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Assassins against the Old OrderItalian Anarchist Violence in Fin de Siècle Europe$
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Nunzio Pernicone and Fraser M. Ottanelli

Print publication date: 2018

Print ISBN-13: 9780252041877

Published to Illinois Scholarship Online: May 2019

DOI: 10.5622/illinois/9780252041877.001.0001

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Bombings, Insurrections, and Cosmopolitanism: Paolo Lega and Sante Caserio

Bombings, Insurrections, and Cosmopolitanism: Paolo Lega and Sante Caserio

(p.47) 3 Bombings, Insurrections, and Cosmopolitanism: Paolo Lega and Sante Caserio
Assassins against the Old Order

Nunzio Pernicone

Fraser M. Ottanelli

University of Illinois Press

Bombings are traditionally associated with anarchism. Through a brief comparative survey, Chapter 3 explains that while this was a lethal weapon of struggle used by anarchists in Spain and France, the same was not the case for the bombings perpetrated by their Italian comrades. Spanish and French anarchists bombed activities and locations that attracted large numbers of people, especially members of the bourgeoisie. In contrast, instead of an abstract class enemy, Italian anarchists (in whatever country they struck) bombed buildings or targeted specific personalities along with tangible symbols of state power and repressive policies. The determination to strike those held responsible for repressive policies led to two attentats: Paolo Lega’s attempt on Prime Minister Francesco Crispi’s life followed by Sante Caserio’s assassination of the president of France, Marie Francois Sadi Carnot.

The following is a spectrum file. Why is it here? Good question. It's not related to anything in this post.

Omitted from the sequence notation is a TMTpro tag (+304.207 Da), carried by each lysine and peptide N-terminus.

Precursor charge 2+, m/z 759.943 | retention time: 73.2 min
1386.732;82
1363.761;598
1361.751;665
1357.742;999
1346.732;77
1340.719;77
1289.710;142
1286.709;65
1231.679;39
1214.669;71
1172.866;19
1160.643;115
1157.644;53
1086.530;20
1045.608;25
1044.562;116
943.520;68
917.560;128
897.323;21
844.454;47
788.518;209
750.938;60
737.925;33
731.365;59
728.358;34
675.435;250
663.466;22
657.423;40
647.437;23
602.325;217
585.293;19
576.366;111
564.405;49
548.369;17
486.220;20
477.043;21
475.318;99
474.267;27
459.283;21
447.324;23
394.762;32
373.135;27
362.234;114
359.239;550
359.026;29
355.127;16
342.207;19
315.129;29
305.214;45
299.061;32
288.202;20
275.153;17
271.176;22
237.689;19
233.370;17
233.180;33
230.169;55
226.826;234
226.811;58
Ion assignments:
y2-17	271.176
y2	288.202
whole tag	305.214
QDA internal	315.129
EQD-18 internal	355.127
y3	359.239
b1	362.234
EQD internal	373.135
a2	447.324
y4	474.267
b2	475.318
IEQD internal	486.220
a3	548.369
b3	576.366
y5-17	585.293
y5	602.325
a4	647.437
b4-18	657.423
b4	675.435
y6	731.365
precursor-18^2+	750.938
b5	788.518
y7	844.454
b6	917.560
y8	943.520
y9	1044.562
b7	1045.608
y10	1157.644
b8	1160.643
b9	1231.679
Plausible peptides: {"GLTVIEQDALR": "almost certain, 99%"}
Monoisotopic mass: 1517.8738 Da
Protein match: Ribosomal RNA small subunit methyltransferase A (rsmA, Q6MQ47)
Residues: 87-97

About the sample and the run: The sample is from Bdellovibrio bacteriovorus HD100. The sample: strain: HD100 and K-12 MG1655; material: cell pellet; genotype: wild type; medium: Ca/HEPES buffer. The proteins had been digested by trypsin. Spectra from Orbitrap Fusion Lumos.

Keywords:   Bombings, Repression, Attentats, political assassination, French and Spanish anarchism, Italian anarchists, Francesco Crispi, Paolo Lega, Marie François Sadi Carnot, Sante Caserio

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